The Princeton Garden Theatre will screen Jedd ’89 and Todd Wider’s ’86 documentary film, God Knows Where I Am, on Thursday, April 13 at 7:30 p.m. as part of the Cinema Today series organized by Professor of Visual Art Joe Scanlan and Mike Kamison, programming director of the Garden Theatre. The Widers and actor Lori Singer will participate in a Q&A session immediately following the screening.
God Knows Where I Am follows the story of Linda Bishop as she survives for nearly four months on apples and rain water, waiting for God to save her, during one of the coldest New Hampshire winters on record. As her story unfolds from different perspectives, including her own, we learn about our systemic failure to protect those who cannot protect themselves.
Tickets are free for Princeton University students, faculty, and staff — Princeton University ID will be needed to pick up your tickets at the box office that evening. Tickets are $6-11 for the public and are available at the Garden Theatre Box Office in person or online.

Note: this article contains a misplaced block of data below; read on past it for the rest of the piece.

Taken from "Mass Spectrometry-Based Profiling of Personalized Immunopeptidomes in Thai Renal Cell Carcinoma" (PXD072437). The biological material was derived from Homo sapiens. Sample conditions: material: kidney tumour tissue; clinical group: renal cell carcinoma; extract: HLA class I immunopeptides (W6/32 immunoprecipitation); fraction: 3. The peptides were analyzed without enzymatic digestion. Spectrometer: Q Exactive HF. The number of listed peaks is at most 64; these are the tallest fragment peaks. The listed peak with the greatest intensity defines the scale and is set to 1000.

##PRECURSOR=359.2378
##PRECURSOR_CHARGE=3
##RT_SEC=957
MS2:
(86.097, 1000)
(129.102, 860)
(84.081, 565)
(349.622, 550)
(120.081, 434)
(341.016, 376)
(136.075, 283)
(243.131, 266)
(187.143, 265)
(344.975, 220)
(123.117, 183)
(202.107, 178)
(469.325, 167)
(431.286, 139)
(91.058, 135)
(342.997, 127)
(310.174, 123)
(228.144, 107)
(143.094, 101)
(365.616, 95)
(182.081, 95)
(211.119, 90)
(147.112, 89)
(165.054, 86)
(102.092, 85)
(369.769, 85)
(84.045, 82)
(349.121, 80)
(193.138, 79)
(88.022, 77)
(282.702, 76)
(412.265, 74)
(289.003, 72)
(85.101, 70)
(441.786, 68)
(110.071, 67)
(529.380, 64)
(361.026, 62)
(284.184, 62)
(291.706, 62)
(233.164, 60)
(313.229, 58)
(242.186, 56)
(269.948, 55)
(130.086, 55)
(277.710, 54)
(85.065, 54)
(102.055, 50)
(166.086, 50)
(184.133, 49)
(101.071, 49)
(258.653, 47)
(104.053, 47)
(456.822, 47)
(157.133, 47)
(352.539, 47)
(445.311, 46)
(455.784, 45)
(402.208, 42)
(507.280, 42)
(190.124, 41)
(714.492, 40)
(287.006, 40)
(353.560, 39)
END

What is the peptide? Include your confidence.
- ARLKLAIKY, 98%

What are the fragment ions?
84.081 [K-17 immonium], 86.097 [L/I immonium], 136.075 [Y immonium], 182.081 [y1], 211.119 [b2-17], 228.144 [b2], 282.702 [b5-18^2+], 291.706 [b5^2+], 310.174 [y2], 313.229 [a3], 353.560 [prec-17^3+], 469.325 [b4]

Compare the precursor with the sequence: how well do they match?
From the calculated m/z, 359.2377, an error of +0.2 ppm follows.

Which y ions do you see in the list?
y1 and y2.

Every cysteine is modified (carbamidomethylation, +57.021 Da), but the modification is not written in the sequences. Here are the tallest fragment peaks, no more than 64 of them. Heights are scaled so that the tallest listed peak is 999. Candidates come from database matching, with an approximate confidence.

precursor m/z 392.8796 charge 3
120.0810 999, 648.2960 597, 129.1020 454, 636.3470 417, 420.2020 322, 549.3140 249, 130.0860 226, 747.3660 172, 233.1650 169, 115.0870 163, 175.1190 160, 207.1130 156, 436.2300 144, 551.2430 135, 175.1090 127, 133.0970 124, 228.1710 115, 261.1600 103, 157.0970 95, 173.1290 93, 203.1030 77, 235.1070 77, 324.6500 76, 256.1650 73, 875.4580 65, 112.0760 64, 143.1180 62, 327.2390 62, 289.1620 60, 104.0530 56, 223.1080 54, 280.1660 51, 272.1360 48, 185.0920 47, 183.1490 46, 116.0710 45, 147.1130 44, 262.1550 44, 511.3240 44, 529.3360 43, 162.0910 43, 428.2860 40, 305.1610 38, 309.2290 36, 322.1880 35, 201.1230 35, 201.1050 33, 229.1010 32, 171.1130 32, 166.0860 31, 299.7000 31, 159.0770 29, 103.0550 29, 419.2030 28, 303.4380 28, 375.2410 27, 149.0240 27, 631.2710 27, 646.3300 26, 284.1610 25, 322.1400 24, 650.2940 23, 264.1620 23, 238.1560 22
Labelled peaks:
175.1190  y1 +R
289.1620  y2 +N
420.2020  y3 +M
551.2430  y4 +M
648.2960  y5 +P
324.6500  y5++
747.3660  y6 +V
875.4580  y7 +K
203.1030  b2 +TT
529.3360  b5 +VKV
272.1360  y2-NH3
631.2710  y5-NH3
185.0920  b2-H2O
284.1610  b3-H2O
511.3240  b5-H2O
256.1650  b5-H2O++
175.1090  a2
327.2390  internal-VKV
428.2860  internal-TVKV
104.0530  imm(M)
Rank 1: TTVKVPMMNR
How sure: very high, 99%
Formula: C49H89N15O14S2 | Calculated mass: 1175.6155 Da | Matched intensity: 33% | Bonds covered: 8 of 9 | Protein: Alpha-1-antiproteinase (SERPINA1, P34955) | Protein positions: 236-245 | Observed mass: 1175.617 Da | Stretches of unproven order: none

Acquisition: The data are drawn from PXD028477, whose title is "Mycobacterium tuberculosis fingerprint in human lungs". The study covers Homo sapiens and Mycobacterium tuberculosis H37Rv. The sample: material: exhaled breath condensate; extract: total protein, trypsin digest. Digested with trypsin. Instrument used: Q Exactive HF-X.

Cinema Today, the Lewis Center for the Arts’ new film series, invites some of the world’s most exciting directorial talents to the Princeton Garden Theatre. Featuring contemporary filmmakers eager to share their work, insights, and experience with the Princeton community. Some screenings are stand-alone, while four evenings include a film screening and a freewheeling question-and-answer session with the directors. Through discussions of formal aesthetics, narrative techniques, and social commitments, the series tackles many pressing issues at the heart of cinema today.
The series is supported through the John Sacret Young ’69 Lecture Series fund. Sacret Young is a 1969 graduate of Princeton and an author, producer, director, and screenwriter. He has been nominated for seven Emmy Awards and seven Writers Guild of America (WGA) Awards, winning two WGA Awards. He is perhaps best known for co-creating, along with William F. Broyles Jr., China Beach, the critically acclaimed ABC-TV drama series about medics and nurses during the Vietnam War, and for his work on the television drama The West Wing. Young has also received a Golden Globe and a Peabody Award, and his original mini-series about the Gulf War, Thanks of a Grateful Nation, was honored with his fifth Humanitas Prize nomination.